Yesterday, Bridget Engel, a participant in my Bring Your Book to Life® Program, shared a particularly brilliant and helpful insight for writer’s block, or any instance where you are questioning your ability to write a book.
Bridget had been feeling challenged that day and coached herself to an answer from her inner guidance, in her case, her angels, similar to the work I teach people to connect with your “muse.”
Her inner voice simply offered this:
“Act as if no one has ever written about this topic before and you know what to say.”
I thought it was great advice and decided to open tonight’s Bring Your Book to Life® teleseminar with this idea. And the more I thought about it, the more rich and profound it seemed.
Act as if no one has ever written about this topic: Imagine the kind of passion you feel as you contemplate sharing something completely new and fresh, and how it feels to have the freedom not to worry about what others have said about the topic. So often we begin to critique, edit and censor ourselves even before we type in the words or write them out on paper. Or perhaps we cross out the words as we write them, thinking, “No, that’s trite. It’s been said.”
That kind of thinking stops the flow. It puts you in your left brain and shuts down the more creative right brain that’s essential for creative flow. If you leave that editing task for later and just allow ideas to flow, you’ll have a much easier time writing.
Let’s look at the second part of her advice:
You know what to say: When you imagine–or even tell yourself–you know what to say or write, you can experience confidence. Often, we make a negative projection that immediately affects our experience. Something like, “Who am I to act like an expert?” or “I don’t know how to make this sound fresh,” or “No one’s going to be interested in this.” How’s your muse, or creativity, going to respond to that kind of self-talk?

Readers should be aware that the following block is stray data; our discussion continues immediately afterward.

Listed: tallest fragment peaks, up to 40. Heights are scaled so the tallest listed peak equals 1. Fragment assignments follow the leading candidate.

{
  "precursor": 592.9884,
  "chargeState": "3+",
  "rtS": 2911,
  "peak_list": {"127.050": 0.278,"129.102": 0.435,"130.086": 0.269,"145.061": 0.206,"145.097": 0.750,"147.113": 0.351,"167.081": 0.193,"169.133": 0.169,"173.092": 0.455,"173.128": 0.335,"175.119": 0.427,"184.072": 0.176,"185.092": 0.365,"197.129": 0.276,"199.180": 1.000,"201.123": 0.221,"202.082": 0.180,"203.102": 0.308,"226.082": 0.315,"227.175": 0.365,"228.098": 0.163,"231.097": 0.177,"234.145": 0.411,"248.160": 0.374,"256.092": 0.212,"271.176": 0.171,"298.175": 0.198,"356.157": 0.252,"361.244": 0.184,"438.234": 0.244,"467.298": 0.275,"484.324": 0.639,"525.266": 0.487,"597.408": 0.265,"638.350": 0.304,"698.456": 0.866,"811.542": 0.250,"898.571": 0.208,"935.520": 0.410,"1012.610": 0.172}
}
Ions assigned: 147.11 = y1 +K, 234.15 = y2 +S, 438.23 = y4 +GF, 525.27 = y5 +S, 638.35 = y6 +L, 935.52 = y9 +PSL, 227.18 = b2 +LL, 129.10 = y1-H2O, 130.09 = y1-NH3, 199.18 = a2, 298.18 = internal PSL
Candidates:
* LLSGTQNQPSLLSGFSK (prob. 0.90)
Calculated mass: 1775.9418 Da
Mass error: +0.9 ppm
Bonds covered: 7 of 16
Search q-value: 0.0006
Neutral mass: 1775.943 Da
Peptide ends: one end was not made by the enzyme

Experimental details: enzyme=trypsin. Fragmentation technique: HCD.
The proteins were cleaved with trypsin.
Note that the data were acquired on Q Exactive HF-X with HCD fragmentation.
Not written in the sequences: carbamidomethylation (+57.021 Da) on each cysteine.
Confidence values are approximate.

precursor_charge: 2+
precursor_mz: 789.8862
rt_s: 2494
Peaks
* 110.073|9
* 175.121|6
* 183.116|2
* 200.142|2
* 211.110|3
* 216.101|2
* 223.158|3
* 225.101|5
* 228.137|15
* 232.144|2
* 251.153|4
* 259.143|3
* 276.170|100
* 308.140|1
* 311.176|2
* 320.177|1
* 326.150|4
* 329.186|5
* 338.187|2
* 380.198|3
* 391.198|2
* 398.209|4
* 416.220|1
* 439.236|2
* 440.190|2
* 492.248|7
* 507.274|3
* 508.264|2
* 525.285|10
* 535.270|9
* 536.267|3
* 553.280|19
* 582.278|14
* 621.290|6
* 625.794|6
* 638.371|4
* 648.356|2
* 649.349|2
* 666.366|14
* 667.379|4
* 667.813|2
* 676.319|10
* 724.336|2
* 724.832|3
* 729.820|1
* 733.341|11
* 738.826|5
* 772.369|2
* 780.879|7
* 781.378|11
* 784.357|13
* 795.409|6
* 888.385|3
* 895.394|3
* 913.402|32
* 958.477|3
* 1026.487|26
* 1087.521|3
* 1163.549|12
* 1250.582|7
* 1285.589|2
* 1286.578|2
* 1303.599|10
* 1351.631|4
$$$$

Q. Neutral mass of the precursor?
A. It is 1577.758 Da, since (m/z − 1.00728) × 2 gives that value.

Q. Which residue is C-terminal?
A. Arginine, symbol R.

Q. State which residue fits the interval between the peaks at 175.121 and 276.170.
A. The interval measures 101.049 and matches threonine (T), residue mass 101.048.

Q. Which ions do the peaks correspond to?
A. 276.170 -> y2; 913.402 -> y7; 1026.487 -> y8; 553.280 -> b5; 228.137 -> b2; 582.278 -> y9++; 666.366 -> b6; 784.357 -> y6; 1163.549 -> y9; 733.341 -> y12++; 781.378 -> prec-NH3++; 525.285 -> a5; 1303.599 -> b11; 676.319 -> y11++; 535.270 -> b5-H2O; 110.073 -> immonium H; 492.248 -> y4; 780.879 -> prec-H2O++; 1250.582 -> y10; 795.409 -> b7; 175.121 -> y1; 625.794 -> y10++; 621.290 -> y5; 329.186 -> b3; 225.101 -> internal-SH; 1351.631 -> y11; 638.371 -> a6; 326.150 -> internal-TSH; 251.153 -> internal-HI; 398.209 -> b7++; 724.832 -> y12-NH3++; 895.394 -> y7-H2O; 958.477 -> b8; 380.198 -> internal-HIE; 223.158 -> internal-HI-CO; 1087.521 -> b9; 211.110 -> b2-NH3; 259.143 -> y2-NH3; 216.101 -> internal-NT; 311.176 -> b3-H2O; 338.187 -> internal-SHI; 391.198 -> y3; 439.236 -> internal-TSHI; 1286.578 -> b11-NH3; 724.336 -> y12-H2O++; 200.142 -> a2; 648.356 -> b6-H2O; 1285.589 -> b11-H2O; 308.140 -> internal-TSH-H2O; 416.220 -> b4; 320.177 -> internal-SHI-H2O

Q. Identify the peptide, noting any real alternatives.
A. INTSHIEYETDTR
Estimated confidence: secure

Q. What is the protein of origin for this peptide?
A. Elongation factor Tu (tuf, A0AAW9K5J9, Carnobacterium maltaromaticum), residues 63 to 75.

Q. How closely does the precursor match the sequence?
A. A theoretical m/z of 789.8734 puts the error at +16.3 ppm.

However, this positive projection, “You know what to say” impacts your experience and sends a supportive message to the writer within!
When you let go of your inner critic and affirm positive messages, you support your creativity, rather than shut it down. But what if you don’t quite believe the positive affirmation? That’s where Bridget’s wording is especially helpful: “Act as if.” Another way to put it is “Imagine.” Just imagine what it’s like to know what to say. Pretend. Imagining and pretending immediately engage that creative aspect of your personality that creates a state of flow.
You can even try a phrase like this: “What might it feel like to know what to write? What might it feel like to write in the flow?” This is something I learned from Julia Griffin. Rather than say an affirmation you don’t believe, use your curiosity and ask, “What if…” or “What would it feel like?”
When you imagine, you make space in your writing practice for surprises, too. Your not striving or trying, you’re more playful, spontaneous and open. Try it and share how it works for you. Or feel free to comment with a tip you received from your inner guidance or a fellow writer.